Monthly Archives: February 2018

Fly, Eagles Fly!

Jim Wright

The Philadelphia Eagles were flying high after capturing their first Super Bowl victory on Sunday night. But they weren’t the only ones soaring. Hours earlier, several of the raptors were seen during the Bergen County Audubon Society’s annual Super Bird Sunday walk at DeKorte Park. Jim Wright of the Celery Farm and Beyond blog captured the photo above. Stay tuned for more photos to come.

Participants were treated to Eagle Cookies courtesy of the BCAS’ Marie Longo

Rubbing It In

This Eagle couldn’t help but fly over the home of the New York Giants. Great shot by our own Angelo Urato today. Below are some more eagle photos by Angelo as they fly over the Hackensack River. Maybe they’re headed to Minnesota for this Sunday’s Super Bowl match up with the New England Patriots?

Reminder: Super “Bird” Sunday Walk at DeKorte Feb. 4!

Before you settle in on the couch for the big game between the Eagles and Patriots this Sunday, get out into nature with the Bergen County Audubon Society. They’re leading a nature walk at DeKorte Park from 10 am to noon.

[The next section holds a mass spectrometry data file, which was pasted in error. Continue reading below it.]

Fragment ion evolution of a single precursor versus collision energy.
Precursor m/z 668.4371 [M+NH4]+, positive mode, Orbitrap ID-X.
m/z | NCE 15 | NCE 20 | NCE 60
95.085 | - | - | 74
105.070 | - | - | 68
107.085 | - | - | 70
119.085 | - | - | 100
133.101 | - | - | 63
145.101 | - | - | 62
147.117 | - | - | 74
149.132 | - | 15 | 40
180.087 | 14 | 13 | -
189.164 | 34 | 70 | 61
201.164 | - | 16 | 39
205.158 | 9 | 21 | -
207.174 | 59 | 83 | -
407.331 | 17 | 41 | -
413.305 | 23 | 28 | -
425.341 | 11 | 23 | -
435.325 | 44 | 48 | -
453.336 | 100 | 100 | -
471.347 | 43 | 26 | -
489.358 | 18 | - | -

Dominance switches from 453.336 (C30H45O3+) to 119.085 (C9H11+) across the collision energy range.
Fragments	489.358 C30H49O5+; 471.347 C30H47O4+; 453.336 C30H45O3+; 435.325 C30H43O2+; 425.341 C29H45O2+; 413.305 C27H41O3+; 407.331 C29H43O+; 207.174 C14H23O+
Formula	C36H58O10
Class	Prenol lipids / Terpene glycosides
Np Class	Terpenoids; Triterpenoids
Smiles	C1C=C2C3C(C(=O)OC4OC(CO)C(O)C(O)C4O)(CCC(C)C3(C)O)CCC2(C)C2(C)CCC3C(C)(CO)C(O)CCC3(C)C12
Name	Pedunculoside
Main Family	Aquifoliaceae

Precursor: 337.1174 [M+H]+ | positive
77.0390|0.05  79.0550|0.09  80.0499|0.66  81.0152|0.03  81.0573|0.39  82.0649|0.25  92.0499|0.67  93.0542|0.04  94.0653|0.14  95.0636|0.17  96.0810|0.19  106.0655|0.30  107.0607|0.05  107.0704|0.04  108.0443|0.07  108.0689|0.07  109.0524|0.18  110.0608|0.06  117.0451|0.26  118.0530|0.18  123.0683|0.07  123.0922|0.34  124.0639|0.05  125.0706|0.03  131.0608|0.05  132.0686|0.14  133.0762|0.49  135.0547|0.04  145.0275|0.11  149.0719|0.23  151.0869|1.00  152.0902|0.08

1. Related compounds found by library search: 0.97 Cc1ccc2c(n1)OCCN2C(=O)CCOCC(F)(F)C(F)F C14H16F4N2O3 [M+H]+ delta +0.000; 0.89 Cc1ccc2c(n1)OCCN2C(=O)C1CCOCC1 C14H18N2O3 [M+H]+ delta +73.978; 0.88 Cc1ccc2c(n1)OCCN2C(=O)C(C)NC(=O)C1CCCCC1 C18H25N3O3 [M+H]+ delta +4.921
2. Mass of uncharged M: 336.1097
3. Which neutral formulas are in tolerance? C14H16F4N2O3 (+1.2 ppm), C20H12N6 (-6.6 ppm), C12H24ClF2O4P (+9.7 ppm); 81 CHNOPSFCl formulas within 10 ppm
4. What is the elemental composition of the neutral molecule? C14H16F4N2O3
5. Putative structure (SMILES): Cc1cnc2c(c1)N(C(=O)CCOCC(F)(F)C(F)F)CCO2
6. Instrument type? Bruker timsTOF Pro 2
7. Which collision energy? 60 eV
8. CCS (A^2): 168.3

Prizes will be awarded to the first people to spot a bird with the same name as a National Football League team: Eagles, Falcons, Cardinals,  Ravens, Seahawk (Osprey), Wood(packer) and “Giant” Great Blue Heron.

For more info contact Don Torino at greatauk4@gmail.com or 201-230-4983

 

 

Don Torino’s Life in the Meadowlands: Finding Food In Winter – It’s Tough Out There

If you are feeding birds in your backyard then you are probably going through bags of birdseed so fast that you might need to take out a second mortgage just to keep your feeders full.

Sometimes it seems that our backyard birds are eating nowhere else but at our feeders all day long 7 days a week. No sooner do you fill them up that they are empty again. The Blue Jays even stare in my window wondering what is taking me so long to bring them out their daily allocation of peanuts.

But things in the backyard may not be entirely as they seem. Ornithologists tell us that birds only get about 10 to 20 percent of their food at our backyard bird feeders. So what else could they be eating out there, especially where there are no feeders to be found?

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